Mediation in Natural Resources Management: practicing home-grown solutions in Rwanda

By Ebel Smidt, international mediator

Climate change and population pressure are challenges in the realization of the National Strategy of Transformation.  To make Rwanda a middle-income country human and natural resources need to be mobilized as efficient as possible. Disputes over use of natural resources or liabilities for damage caused by the interaction between nature and society also need professional solutions provided by mediation, arbitration and court ruling. Each method deserves its specific place. The role of arbitration and mediation in this field is still relatively new in Rwanda and deserves more test cases and dissemination of its benefits.

Extreme events and questions on liability

The first wet season of 2017 showed extreme high rain intensity leading to floods and landslides with 112 deadly casualties and thousands of houses destroyed and huge damage on roads and bridges. The Government of Rwanda rapidly reserved 50 billion RWF (about 50 million US$) to solve the most acute problems. Real expenditures might have reached the double amount. Every wet season shows at least a couple of extreme events leading to damage to houses and infrastructure.

In most cases it will be obvious that these extreme events are part of the unpredictable character of nature. But in other cases, human interventions help mother nature. For example: steep unprotected roadside are vulnerable places for landslides after heavy rains. Bridges or river protection works that narrow the passage of water might cause extra flooding. And agricultural practices, if not well managed, can also contribute to landslides. Examples are bare new terraces or poorly constructed or maintained drainage channels in terracing projects. In all such cases the question might be raised on responsibilities and parties might accuse each other of liabilities and start legal procedures.

Landslides after heavy rainfall blocking and endangering transportation

Improved regulation leads to more transparent conflicts of interests

In general, it holds that an increase of governmental laws and bylaws leads to an increase of the number of conflicts of interests among private sector entities and between the private sector and the governmental sector. In the Rwandan case of natural resources management at least three developments illustrate this development:

  • Land registration: the strongly improved new land registration system diminishes the risk of vague conflicts over land ownership and empowers registered land owners to defend their interest in case of societal interests as housing projects, roads and other infrastructure projects.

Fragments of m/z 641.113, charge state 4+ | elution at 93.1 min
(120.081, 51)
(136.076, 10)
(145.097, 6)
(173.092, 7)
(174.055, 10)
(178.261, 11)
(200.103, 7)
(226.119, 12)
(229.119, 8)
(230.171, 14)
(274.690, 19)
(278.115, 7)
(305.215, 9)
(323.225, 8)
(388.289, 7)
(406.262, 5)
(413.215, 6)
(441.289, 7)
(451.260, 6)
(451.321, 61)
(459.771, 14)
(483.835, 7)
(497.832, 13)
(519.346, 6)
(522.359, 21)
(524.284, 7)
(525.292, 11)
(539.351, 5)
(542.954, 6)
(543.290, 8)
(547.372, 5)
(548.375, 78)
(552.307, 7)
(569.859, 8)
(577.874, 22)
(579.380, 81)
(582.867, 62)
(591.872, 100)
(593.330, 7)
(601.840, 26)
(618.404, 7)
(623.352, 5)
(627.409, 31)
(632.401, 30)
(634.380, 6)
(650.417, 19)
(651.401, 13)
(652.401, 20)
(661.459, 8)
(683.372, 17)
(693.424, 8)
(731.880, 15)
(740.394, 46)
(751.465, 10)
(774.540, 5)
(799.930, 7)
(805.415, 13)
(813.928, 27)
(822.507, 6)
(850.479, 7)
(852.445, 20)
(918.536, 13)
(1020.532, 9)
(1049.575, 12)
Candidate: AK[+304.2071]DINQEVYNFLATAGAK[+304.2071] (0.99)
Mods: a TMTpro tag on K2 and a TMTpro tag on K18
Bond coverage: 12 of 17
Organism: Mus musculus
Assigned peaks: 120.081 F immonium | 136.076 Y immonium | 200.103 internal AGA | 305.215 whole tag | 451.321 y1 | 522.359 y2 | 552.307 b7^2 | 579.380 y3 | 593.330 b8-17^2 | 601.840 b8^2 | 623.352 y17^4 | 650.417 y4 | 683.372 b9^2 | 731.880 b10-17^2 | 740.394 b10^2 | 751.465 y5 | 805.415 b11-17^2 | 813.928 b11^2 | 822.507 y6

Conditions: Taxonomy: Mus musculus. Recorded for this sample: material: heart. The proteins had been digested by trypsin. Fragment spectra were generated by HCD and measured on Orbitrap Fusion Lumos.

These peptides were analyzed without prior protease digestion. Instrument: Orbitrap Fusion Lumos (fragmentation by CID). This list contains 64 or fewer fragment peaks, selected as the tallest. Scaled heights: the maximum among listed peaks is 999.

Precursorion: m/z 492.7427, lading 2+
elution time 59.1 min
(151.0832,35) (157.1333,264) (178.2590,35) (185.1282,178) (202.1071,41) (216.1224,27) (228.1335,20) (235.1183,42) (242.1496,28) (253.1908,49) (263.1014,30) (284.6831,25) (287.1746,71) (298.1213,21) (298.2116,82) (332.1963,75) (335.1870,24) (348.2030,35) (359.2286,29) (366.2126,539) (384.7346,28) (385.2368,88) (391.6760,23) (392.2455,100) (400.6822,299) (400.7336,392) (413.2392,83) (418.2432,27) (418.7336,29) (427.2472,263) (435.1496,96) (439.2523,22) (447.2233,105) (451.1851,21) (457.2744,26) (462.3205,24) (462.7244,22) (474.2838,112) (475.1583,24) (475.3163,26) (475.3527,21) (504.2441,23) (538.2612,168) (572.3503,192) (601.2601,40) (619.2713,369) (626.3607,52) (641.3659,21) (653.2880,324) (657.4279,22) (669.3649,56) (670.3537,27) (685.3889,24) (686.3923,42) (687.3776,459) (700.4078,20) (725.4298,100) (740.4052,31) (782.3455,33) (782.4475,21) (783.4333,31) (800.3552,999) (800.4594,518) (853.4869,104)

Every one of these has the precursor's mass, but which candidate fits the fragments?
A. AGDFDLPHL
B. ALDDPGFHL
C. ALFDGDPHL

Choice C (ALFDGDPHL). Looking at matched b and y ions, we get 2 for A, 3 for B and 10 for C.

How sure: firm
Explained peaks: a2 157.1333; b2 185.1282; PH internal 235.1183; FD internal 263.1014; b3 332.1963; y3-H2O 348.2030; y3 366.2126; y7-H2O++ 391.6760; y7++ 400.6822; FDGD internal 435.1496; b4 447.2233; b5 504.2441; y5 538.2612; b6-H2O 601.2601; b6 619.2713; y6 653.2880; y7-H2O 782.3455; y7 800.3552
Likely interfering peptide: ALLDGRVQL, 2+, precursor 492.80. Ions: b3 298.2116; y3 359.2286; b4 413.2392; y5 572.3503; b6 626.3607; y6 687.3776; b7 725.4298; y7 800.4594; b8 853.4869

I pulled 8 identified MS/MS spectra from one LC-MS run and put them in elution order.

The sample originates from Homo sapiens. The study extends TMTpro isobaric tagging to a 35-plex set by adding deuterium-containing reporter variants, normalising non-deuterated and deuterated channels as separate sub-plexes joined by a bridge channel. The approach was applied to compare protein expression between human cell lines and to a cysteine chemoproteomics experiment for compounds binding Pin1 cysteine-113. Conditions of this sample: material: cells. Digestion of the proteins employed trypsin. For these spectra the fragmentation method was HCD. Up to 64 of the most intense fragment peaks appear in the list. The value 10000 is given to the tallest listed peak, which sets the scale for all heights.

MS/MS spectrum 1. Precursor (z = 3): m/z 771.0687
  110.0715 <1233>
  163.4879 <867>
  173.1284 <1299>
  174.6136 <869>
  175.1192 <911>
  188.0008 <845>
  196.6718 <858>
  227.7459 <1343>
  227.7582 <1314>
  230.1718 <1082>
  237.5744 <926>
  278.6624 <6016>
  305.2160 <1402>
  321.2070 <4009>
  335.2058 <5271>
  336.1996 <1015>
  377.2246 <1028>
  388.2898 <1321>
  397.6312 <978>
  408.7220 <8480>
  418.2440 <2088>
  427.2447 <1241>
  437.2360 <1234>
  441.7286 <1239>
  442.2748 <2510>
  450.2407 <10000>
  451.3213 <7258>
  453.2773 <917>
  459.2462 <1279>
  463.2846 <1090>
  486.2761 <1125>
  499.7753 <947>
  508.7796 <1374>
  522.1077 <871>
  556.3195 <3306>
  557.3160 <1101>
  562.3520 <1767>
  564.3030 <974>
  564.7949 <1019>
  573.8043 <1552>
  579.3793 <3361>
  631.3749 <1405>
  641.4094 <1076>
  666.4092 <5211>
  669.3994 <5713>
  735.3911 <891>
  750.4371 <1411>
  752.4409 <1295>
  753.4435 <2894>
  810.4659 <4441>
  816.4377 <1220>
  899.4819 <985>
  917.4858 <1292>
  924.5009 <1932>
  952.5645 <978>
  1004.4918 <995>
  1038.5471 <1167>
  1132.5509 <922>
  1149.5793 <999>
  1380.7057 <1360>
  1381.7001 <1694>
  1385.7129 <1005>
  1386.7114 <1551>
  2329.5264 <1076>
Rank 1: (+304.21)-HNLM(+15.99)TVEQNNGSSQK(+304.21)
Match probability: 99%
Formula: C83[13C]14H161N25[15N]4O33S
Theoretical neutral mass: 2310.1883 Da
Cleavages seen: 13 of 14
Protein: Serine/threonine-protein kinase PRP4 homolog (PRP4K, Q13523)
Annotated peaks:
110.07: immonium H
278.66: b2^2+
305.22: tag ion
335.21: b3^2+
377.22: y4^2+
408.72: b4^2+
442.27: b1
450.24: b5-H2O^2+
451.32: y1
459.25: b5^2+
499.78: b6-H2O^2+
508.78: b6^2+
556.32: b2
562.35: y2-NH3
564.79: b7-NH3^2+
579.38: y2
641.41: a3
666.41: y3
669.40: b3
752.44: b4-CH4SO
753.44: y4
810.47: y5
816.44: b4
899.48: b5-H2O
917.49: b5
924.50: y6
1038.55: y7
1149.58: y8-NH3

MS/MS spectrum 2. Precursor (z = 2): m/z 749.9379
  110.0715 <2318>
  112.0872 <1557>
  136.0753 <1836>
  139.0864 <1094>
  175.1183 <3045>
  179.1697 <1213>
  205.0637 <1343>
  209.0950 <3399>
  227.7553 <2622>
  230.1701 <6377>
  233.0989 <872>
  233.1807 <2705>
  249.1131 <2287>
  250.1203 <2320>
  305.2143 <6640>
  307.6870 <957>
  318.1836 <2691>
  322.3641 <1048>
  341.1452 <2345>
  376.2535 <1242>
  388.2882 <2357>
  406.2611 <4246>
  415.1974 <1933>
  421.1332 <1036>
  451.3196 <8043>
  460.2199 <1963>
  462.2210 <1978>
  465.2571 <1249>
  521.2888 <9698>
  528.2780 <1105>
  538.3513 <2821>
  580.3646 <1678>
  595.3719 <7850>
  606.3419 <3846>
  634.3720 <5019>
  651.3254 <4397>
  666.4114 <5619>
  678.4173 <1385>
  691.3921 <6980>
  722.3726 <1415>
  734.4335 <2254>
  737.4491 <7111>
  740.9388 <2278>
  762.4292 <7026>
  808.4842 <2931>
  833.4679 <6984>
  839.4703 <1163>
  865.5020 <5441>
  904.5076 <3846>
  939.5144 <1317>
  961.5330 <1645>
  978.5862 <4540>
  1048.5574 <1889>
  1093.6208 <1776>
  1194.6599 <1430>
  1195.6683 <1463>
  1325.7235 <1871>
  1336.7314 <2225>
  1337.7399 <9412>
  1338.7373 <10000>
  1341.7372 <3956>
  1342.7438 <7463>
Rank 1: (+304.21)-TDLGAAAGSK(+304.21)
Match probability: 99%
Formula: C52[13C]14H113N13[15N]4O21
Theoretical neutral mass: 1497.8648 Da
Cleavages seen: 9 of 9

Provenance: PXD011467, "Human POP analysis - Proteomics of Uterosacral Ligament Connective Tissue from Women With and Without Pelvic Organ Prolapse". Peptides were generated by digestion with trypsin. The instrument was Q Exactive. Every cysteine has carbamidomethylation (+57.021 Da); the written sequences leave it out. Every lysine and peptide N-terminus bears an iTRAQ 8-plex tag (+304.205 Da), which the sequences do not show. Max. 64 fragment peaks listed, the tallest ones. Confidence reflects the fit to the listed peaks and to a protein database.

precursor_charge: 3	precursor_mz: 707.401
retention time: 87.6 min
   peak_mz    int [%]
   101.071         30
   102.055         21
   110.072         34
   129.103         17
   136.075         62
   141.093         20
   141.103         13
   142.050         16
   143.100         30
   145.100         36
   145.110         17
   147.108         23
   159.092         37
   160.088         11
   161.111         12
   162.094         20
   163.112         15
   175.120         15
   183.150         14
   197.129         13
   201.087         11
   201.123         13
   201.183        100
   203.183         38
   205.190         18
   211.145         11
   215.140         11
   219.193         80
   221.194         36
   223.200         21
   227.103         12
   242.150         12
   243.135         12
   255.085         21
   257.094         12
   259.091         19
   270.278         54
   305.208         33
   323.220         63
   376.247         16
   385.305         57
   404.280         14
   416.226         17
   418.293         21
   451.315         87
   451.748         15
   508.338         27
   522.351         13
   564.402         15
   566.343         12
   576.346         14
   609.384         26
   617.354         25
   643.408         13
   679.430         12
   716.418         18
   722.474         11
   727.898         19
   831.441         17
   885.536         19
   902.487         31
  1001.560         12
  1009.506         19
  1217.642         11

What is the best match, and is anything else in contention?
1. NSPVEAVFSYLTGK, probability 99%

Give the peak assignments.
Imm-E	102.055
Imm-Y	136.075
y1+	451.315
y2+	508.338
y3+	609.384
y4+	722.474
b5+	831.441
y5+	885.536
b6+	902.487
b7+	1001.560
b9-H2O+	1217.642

• Mining permits: despite the improvement of Environmental Impact Assessments in the permitting system for mines, enforcement of its recommendations and other environmental laws in the mining sector is still subject to development and interventions of different projects. There are good examples of attempts to introduce sustainable mining in Rwanda and a covenant between the mining sector and the Ministry of Environment is in development, but not in all cases this will bridge the different interests of the mining sector and other stakeholders.
  • Water permits: the new water permit system is presently disseminated in the country. Those entities that have a permit deserve the protection of the government concerning the quantity and quality of the water and entities that use water without a permit need to be attracted or obliged to apply for a permit.

When to use mediation, arbitration and court?

The main difference between the instruments of court ruling, arbitration and mediation concern the role of a third party. In case of the court ruling it is most commonly known that the judge or judges provide a legal verdict on an issue between parties. There are clear rules to which level the verdict of a judge can be questioned. There will be a final say by the legal system and backed by that system.

In the case of arbitration parties agree not to go to court and accept the ruling of an independent arbiter. Arbitration is an internationally accepted method and arbiters are certified as well as their organizations. The Kigali International Arbitration Center (KIAC) is such an organization established in 2012 as a private entity and legalized by the Law on Arbitration and Conciliation in Commercial Matters of 2008 and the Law on the Establishment of KIAC and its Structure, Functioning and Competence (2011). In comparison to a court ruling arbitration is faster and, in most cases, cheaper for all parties involved than court procedures. Professional arbiters will also try to help parties to prevent issues in future by analyzing the underlying causes of the difference of opinion.